Against Moretz’s best advice, I’ve decided to waste my voice on something even more petulant and unimportant than criticizing Taylor Swift—aggregating her famous friends’ responses to her latest music video/reputational makeover. Unfortunately, it seems Swift’s new technique of not picking up her phone (because she’s dead) has had some serious consequences on her social life. In contrast to last summer, when every model with a Victoria’s Secret contract and every pop singer who wasn’t Katy was team Taylor, celebs this time around have been slow to align themselves with the queen of petty pop.

Only two relatively low-profile squad members—Martha Hunt and Ruby Rose—reprised their roles as TayTay cheerleaders last week, both sharing screenshots to prove that they were listening to the new single (or at the very least, that they’d paid for a download). Rose captioned with a simple and timeless “Omg OH MY GOD,” while Hunt wrote, “Working out like 5 x harder today [flame emoji].” But while Hunt was torturing herself with the world’s worst workout song—there’s barely even a chorus!—Swift’s other famous friends couldn’t seem to bring themselves to tweet an endorsement.

Lena Dunham, who previously went off on Kanye when he featured nude models of Taylor Swift and other celebrities in his “Famous” video, did mention the single, but in a characteristically weird and uncharacteristically apathetic way. She tweeted, “Finally got my father to weigh in on ‪@taylorswift13 ‪@jackantonoff single: “I don’t trust my body but my body trusts me! Very cool lyrics!” Of course, Dunham’s “humorous” shout-out may have had less to do with supporting her friend and more to do with hyping her boyfriend Antonoff, who wrote and produced the track.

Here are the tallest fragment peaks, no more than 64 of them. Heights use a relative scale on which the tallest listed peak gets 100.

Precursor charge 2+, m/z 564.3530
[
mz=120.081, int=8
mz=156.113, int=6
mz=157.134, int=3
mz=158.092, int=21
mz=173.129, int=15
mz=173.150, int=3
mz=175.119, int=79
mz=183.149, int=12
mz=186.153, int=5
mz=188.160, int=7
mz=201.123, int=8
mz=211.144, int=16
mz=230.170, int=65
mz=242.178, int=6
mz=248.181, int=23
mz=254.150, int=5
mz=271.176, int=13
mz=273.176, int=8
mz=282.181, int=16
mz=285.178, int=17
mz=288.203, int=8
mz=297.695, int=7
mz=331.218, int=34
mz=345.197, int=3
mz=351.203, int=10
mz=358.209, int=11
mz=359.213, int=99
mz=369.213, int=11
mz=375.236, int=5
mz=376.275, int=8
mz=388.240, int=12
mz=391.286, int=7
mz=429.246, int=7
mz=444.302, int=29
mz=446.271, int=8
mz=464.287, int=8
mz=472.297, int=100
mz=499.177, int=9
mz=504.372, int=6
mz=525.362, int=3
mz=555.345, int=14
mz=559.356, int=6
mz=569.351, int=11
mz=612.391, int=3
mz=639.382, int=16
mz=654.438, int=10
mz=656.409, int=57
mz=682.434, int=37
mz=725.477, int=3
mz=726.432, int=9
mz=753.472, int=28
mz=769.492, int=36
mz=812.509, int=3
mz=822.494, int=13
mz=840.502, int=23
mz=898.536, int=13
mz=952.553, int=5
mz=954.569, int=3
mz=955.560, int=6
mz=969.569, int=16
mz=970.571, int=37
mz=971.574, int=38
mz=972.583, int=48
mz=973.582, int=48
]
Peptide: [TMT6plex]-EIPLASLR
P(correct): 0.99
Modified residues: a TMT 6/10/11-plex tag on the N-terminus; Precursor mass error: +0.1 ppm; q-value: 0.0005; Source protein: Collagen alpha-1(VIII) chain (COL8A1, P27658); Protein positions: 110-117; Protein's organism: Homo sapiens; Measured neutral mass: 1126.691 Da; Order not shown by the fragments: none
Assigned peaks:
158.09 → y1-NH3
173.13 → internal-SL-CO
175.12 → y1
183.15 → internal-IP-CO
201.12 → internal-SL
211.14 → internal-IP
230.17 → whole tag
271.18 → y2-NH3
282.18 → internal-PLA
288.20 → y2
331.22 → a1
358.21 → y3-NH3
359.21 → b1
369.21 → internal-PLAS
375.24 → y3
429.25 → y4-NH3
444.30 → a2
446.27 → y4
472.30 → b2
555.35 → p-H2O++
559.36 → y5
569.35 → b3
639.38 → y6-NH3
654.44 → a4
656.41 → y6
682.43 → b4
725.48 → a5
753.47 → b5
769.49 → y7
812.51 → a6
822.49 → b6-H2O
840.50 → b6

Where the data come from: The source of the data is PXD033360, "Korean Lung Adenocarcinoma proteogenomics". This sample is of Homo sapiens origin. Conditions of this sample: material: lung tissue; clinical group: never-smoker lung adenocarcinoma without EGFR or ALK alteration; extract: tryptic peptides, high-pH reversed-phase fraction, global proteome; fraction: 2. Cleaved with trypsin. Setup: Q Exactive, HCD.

And in the midst of accusations that Swift stole her “Look What You Made Me Do” music video imagery from Beyoncé, only one Taylor affiliate has vocally defended it—the actual director. Joseph Kahn, who also directed Swift’s “Bad Blood” music video, addressed the backlash head-on, tweeting that, “I’ve worked with Beyoncé a few times. She’s an amazing person. The #LWYMMD video is not in her art space. Love and respect to Bey.” Kahn later shared a more general Team Taylor post, saying, “If I plan something as a man I’m a ‘genius.’ If Taylor as a woman plans something she is ‘manipulative.’ Double standards. This is wrong.”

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In light of Swift’s reduced squad, a handful of lesser stars appear to be campaigning to fill the vacant spots. Bella Thorne tweeted, “The new taylor video fucking smashes [sic].” Julianne Hough took things a step further (too far?), opining, “Ummmm ‪@taylorswift13 just 8 mile’d tgat [sic] shit!!! Yo... that video was freakin awesome!” Sarah Hyland quoted the single in a caption, and Ashley Tisdale featured a clip from the video on her Instagram. But no C-list celebrity responded as emphatically as Spencer Pratt, ex-reality TV star and current content producer. Doubtlessly aware of the lack of high-profile celebrity reactions, Pratt seized the moment by producing his own music video.

So far, Pratt’s humorous cover has gotten far more favorable coverage than the original, with E! News posting, “Taylor Swift’s ‘Look What You Made Me Do’ Music Video Is Dead to Us After Watching Spencer Pratt’s Hilarious Spoof.” TFW your famous friends ditch you and Spencer Pratt steals your thunder.